Addictions, Drug & Alcohol Institute

New from ADAI: Food Hardship as a Strong Predictor of Tobacco and Cannabis Use by WA Youth


Citation: Harwick RM, Carlini BH, Williams JR. Food hardship as a strong predictor of tobacco and cannabis use among youth in WA state. Children and Youth Services Review 2024;157:107427. (free link, available through March 4)

New from ADAI: paper about food hardship and tobacco/cannabis use among WA youth

This brief report from ADAI researchers Robin Harwick, PhD, MS, Beatriz Carlini, PhD, MPH, and Jason Williams, PhD, examines data from the Washington Healthy Youth Survey to understand the likelihood of tobacco and cannabis use by students in the state who experienced poverty (as measured by participation in the free and reduced lunch (FRL) program or self-reported food hardship).

Previous research has documented that poverty, as well as being from marginalized ethnic/racial minorities, is a risk factor for substance use among youth. Poverty also increases the likelihood a child will not graduate from high school – as does tobacco and/or  cannabis use.

Less is known, though, about the impact of racial/ethnic differences in cannabis and tobacco use patterns for students who experience poverty. To help fill that gap, the authors decided to look at food hardship, a particularly stressful element of poverty, and how it is connected to cannabis or tobacco use, as well as differences in substance use between ethnic/racial groups by poverty status.

Using data from the 2014 2016, and 2018 Healthy Youth Survey, the team focused on grades 8, 10, and 12 (omitting 6th graders because they weren’t asked all relevant questions). Analysis revealed:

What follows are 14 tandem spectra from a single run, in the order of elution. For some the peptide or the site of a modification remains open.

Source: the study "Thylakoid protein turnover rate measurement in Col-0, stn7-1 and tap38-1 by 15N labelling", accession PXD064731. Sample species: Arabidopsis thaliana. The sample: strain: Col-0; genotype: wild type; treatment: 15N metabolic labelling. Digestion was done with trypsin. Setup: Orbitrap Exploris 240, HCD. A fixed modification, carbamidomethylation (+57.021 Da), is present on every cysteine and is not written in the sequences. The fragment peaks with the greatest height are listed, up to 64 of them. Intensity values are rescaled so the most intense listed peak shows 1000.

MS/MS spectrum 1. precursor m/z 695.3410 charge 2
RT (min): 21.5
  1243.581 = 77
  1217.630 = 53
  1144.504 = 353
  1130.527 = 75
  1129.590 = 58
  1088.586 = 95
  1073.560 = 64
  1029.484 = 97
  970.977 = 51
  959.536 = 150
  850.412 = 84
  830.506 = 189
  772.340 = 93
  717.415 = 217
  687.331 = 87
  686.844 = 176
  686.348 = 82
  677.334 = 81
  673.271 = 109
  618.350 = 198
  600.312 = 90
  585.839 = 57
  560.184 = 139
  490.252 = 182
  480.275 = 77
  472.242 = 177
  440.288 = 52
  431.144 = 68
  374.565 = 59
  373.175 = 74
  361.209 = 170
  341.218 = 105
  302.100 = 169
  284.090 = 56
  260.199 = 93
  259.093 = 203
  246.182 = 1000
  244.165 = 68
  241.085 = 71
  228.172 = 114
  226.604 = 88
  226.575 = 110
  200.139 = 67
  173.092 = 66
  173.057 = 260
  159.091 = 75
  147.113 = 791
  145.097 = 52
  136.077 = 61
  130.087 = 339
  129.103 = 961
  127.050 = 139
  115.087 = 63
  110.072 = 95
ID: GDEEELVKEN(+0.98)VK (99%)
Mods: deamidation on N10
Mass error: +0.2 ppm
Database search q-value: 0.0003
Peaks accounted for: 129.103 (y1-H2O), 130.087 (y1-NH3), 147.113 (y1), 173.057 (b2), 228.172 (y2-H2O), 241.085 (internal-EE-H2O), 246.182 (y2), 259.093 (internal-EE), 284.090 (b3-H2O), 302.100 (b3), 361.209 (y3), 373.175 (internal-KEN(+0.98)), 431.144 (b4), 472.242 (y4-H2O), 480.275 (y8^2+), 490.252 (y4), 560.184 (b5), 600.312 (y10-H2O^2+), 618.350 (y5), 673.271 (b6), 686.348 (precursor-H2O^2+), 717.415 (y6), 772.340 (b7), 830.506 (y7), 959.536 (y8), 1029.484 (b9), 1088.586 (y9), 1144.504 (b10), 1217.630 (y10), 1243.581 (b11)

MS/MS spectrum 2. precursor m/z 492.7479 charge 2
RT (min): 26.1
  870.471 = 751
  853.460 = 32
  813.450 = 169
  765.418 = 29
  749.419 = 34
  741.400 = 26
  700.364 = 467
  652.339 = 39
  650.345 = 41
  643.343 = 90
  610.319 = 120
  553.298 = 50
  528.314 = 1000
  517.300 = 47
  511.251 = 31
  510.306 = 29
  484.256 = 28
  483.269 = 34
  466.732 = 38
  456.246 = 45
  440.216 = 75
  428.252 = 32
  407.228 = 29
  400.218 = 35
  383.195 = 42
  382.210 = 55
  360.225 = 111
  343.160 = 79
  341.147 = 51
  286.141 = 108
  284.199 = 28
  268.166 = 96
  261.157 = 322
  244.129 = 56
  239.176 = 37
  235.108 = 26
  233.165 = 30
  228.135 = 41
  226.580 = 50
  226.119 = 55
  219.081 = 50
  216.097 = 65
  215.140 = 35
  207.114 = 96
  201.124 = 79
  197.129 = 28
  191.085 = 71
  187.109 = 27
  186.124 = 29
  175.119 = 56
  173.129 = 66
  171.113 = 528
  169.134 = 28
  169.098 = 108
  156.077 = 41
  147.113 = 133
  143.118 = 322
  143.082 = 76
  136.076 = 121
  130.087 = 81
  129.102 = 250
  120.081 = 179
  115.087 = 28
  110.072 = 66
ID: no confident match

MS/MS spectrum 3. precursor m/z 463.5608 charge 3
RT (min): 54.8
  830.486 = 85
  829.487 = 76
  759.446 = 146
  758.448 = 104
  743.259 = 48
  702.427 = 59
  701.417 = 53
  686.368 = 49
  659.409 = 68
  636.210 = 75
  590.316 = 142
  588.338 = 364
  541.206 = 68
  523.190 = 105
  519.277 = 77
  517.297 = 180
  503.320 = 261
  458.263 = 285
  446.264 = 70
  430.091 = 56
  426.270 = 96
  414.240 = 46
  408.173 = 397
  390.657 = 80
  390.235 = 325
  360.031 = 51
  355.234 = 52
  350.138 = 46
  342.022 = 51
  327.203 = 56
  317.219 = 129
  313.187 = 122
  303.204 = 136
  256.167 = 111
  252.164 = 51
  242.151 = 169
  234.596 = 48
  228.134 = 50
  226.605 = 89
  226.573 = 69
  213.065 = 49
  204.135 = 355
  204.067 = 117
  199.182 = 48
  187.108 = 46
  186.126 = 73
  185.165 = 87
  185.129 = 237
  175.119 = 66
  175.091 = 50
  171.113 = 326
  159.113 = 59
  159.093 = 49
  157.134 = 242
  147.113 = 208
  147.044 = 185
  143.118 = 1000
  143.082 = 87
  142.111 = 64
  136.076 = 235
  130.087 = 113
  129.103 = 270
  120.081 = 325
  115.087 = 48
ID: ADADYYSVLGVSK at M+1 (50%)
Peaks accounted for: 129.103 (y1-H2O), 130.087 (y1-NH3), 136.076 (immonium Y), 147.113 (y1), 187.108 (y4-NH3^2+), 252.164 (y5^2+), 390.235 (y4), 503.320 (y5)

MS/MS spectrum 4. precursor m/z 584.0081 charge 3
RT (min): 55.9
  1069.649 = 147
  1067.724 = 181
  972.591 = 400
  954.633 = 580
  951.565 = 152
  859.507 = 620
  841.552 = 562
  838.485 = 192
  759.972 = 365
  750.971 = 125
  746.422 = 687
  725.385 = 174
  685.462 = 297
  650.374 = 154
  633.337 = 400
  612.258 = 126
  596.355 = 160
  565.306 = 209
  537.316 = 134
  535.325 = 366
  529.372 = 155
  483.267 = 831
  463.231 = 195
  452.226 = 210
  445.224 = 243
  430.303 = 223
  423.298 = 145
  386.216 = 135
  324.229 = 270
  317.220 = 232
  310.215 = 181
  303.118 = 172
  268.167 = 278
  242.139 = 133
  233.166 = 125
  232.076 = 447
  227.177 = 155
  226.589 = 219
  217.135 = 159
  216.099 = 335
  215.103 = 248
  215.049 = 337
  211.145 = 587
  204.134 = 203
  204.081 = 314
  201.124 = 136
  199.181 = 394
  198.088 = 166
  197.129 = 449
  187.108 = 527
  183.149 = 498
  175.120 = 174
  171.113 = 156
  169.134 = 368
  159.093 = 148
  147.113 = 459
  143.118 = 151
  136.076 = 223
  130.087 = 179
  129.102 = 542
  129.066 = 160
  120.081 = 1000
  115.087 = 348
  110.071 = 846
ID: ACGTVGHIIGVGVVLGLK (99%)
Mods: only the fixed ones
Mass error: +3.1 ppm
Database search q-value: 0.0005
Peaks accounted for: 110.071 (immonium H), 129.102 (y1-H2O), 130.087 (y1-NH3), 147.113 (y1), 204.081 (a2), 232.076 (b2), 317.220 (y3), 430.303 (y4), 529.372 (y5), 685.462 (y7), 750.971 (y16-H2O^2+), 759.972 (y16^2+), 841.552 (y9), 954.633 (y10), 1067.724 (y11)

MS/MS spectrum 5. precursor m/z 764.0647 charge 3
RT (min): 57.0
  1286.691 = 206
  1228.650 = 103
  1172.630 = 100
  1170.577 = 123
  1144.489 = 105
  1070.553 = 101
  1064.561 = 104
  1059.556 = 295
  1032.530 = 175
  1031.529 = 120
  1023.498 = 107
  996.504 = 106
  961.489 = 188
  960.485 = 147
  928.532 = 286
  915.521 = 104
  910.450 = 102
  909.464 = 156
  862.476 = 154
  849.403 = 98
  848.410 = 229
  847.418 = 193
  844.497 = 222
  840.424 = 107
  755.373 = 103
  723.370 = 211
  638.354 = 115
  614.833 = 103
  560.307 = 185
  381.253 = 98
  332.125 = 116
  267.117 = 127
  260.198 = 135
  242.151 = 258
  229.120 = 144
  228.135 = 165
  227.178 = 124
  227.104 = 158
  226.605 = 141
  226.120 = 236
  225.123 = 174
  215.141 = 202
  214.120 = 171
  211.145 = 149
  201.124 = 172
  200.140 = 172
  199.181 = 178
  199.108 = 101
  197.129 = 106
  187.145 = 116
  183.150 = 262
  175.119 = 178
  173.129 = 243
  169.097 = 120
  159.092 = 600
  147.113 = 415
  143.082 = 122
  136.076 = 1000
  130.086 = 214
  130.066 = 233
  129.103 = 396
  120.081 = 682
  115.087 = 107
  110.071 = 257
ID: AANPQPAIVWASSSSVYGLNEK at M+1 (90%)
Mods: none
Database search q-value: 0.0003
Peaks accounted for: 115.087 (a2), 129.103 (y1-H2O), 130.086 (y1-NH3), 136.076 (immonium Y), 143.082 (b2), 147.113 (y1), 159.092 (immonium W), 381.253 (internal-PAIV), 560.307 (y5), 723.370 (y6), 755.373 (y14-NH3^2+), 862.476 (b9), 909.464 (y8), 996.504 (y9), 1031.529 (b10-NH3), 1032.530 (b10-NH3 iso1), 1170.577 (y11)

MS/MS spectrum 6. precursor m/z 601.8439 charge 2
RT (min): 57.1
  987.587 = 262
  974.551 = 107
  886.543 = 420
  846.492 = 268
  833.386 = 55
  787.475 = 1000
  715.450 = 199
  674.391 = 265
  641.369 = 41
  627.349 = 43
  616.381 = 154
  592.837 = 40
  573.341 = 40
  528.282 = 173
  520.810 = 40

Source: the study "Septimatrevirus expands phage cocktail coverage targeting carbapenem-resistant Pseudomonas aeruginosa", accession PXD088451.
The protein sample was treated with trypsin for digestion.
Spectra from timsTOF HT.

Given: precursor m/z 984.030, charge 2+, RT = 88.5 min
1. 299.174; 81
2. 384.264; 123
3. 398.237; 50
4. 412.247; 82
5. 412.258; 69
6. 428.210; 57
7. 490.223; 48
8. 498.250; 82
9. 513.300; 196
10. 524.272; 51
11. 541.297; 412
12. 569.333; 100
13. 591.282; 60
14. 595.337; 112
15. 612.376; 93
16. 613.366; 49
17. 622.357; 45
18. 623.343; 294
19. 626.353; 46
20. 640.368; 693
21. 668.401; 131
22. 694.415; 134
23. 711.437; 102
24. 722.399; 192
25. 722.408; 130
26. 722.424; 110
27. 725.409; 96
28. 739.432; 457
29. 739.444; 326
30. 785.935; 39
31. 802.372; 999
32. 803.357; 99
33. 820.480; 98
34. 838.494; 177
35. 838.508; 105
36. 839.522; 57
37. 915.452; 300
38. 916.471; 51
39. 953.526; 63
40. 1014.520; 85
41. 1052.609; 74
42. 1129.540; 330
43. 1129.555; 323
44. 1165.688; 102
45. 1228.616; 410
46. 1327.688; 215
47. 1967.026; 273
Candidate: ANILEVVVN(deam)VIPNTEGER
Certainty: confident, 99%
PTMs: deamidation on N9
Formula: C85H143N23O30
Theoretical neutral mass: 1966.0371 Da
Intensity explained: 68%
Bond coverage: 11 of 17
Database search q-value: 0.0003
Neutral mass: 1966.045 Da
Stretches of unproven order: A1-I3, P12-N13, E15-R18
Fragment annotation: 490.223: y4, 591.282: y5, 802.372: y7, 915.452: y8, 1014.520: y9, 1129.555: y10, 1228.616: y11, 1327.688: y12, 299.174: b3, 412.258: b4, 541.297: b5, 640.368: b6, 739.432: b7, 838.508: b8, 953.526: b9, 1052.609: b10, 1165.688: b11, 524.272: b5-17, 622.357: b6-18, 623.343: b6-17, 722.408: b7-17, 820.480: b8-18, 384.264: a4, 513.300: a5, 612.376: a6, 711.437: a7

• White students reported higher use of both tobacco (43% higher) and cannabis (65% higher)
  • Black and mixed-race students were more likely to report cannabis use if they were in the FRL program
  • Students reporting food hardship were an average of 1.5-2 times more likely to use cannabis and tobacco, regardless of race/ethnicity
  • Students reporting food hardship who were white, Asian, mixed-race, or “other” race/ethnicity were over twice as likely to use tobacco or cannabis than other groups
  • Hispanic students were the only racial/ethnic group experiencing povery who did not have a higher likelihood of tobacco use

The authors suggest that lived experience of poverty (i.e., students’ perception of not having enough food) provides important context about their risk factors for substance use. In fact, students’ awareness of poverty may be a stronger predictor of cannabis and/or tobacco use than simply receiving FRL. Therefore, schools should screen for students who have perceived food hardship, then deliver targeted interventions to prevent cannabis and tobacco initiation regardless of the students’ racial/ethnic background.

Read the complete paper here
(free version available until March 4, 2024)